dunnettreader + wit   4

George Williamson - The Rhetorical Pattern of Neo-Classical Wit | JSTOR: Modern Philology, Vol. 33, No. 1 (Aug., 1935), pp. 55-81
Looks useful for formal analysis and poets that were more prominent in 17thC but not in top levels of canon -- didn't download
article  jstor  17thC  18thC  English_lit  literary_history  lit_crit  poetry  metre  couplet  wit  neoclassical  EF-add 
may 2014 by dunnettreader
Philip Gould - Wit and Politics in Revolutionary British America: The Case of Samuel Seabury and Alexander Hamilton | JSTOR: Eighteenth-Century Studies, Vol. 41, No. 3 (Spring, 2008), pp. 383-403
This essay reads the famous exchange of anonymously written pamphlets between the American loyalist Samuel Seabury and the patriot Alexander Hamilton as an episode in transatlantic literary history. Reading the political pamphlet as a genre in which literary and cultural debates over taste and style simultaneously were taking place, this essay argues that for both patriot and loyalist writers, demonstrating British cultural literacy was crucial to establishing political authorship in America. The subsequent debates between Seabury and Hamilton over such subjects as wit and classical expression testify to the ongoing importance of this literacy as well as the larger dissonance between the political and cultural dimensions of the American Revolution. -- downloaded pdf to Note
article  jstor  cultural_history  intellectual_history  political_history  literary_history  18thC  American_colonies  American_Revolution  Loyalists  Hamilton  political_press  style  prose  lit_crit  wit  Pope  satire  Johnson  American_lit  literacy  cultural_capital  downloaded  EF-add 
january 2014 by dunnettreader
Darryl P. Domingo: "THE NATURAL PROPENSITY OF IMITATION": or, Pantomimic Poetics and the Rhetoric of Augustan Wit (2009)
JSTOR: Journal for Early Modern Cultural Studies, Vol. 9, No. 2 (FALL/WINTER 2009), pp. 51-95 -- downloaded pdf to Note -- Drawing attention to the complex reciprocal relationship between commercialized leisure and commercial literature in the so-called "Age of Wit," this essay reconceives of the witty and witless in two important ways. Taking for granted, first of all, that wit is usually analyzed in terms of the efficacy of verbal language, the essay examines how and why debates concerning true and false wit were played out in physical terms—in this case, through the motions, gestures, and attitudes of the dancing body. Second of all, the essay attempts to account for the enduring, if unwitting, attractions of "false wit" by likening it to the tricks and transformations of contemporary English pantomime. Satirists of the 1720s, 1730s, and 1740s frequently invoke the unmeaning motion of Harlequin as a visual way of proscribing the verbal excesses of extravagant language. At the same time, apologists for pantomime associate Harlequin's "dumb Wit" with truth, reason, and the pattern of nature, claiming that the genre's corporeality allowed it to transcend the limitations and equivocations of words. The essay concludes that the popularity of pantomime contextualizes the Augustan reaction against false wit, in that it identifies a source of aesthetic pleasure in the public's eagerness to be duped by apparent sameness in difference. Early eighteenth-century readers enjoy luxuriant, illogical, and mixed metaphors, forced similes, and trifling jibes and quibbles for the same reason that early eighteenth-century spectators delight in the unexpected turns of pantomimic entertainment: in a world under the sway of Harlequin's magical slapstick, audiences derive satisfaction from being deceived. -- Looks pretty heavy on Theory but lots of useful primary sources -- May be useful for Beggars Opera, Dunciad, Three Hours after Marriage, Martinus Scriblerus and even Peri Bathous as well as Hogarth.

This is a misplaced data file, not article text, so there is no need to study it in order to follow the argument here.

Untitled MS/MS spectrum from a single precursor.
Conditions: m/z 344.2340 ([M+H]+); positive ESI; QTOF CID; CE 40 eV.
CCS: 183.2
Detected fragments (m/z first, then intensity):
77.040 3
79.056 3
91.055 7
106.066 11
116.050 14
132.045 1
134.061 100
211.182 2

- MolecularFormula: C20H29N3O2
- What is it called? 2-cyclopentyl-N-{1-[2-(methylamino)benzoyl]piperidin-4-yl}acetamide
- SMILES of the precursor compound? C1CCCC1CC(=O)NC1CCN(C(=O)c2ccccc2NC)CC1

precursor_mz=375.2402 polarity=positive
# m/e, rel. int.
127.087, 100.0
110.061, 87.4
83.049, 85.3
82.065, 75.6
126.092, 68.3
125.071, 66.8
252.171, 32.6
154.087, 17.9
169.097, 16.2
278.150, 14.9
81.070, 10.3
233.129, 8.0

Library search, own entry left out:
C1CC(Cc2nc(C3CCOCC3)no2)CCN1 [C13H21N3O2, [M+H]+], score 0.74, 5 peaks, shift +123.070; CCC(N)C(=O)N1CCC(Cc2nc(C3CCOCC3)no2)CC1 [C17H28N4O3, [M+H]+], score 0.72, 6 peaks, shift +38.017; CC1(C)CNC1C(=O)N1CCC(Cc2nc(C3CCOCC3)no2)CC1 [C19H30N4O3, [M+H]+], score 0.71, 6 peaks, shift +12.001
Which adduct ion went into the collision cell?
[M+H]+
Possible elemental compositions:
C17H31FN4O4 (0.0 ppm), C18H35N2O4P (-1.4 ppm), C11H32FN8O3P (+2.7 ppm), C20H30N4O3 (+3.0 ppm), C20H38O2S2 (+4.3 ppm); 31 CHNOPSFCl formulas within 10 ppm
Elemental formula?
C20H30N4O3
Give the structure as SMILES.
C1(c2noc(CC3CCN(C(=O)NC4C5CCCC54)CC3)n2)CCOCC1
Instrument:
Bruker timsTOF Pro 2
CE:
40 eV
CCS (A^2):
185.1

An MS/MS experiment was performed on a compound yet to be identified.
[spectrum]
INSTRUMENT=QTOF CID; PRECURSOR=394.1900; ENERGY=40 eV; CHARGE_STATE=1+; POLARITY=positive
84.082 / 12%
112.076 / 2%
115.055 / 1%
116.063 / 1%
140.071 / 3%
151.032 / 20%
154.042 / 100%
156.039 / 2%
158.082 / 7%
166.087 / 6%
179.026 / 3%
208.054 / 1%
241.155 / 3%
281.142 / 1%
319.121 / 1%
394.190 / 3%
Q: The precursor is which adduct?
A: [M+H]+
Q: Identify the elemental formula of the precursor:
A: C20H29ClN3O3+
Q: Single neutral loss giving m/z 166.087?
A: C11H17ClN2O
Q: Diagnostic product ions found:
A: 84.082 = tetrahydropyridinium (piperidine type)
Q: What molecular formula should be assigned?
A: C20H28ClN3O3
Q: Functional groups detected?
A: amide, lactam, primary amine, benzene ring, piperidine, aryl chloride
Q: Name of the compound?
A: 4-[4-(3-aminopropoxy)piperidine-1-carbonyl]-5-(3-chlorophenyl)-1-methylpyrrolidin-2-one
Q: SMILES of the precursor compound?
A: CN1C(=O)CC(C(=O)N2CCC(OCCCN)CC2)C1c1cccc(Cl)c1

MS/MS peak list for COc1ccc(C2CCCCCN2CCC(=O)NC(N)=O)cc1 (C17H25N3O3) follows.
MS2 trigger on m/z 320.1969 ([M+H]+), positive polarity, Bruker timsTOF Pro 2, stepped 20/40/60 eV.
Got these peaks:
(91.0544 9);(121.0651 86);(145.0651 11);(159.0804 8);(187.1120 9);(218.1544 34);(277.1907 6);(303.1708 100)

article  jstor  18thC  intellectual_history  popular_culture  English_lit  literary_history  theater  epistemology  satire  Pope  consumerism  wit  bibliography  EF-add 
september 2013 by dunnettreader
Roger D. Lund - Wit, Judgment, and the Misprisions of Similitude (2004) | JHI on JSTOR
Wit, Judgment, and the Misprisions of Similitude
Roger D. Lund
Journal of the History of Ideas
Vol. 65, No. 1 (Jan., 2004), pp. 53-74
True wit is Nature to advantage dress' d
What oft was thought but ne'er so well ecpress' d
Downloaded pdf to Note - duplicate somewhere in Dropbox EF libraries
article  jstor  17thC  18thC  literary_history  intellectual_history  cultural_history  faculties  reason  understanding  imagination  wit  judgment-aesthetics  judgment-emotions  gentleman  poetry  genius  creativity  Innovation  epistemology  virtue_epistemology  Locke  Malebranche  deception  Pope  Dryden  English_lit  French_lit  Addison  downloaded 
september 2013 by dunnettreader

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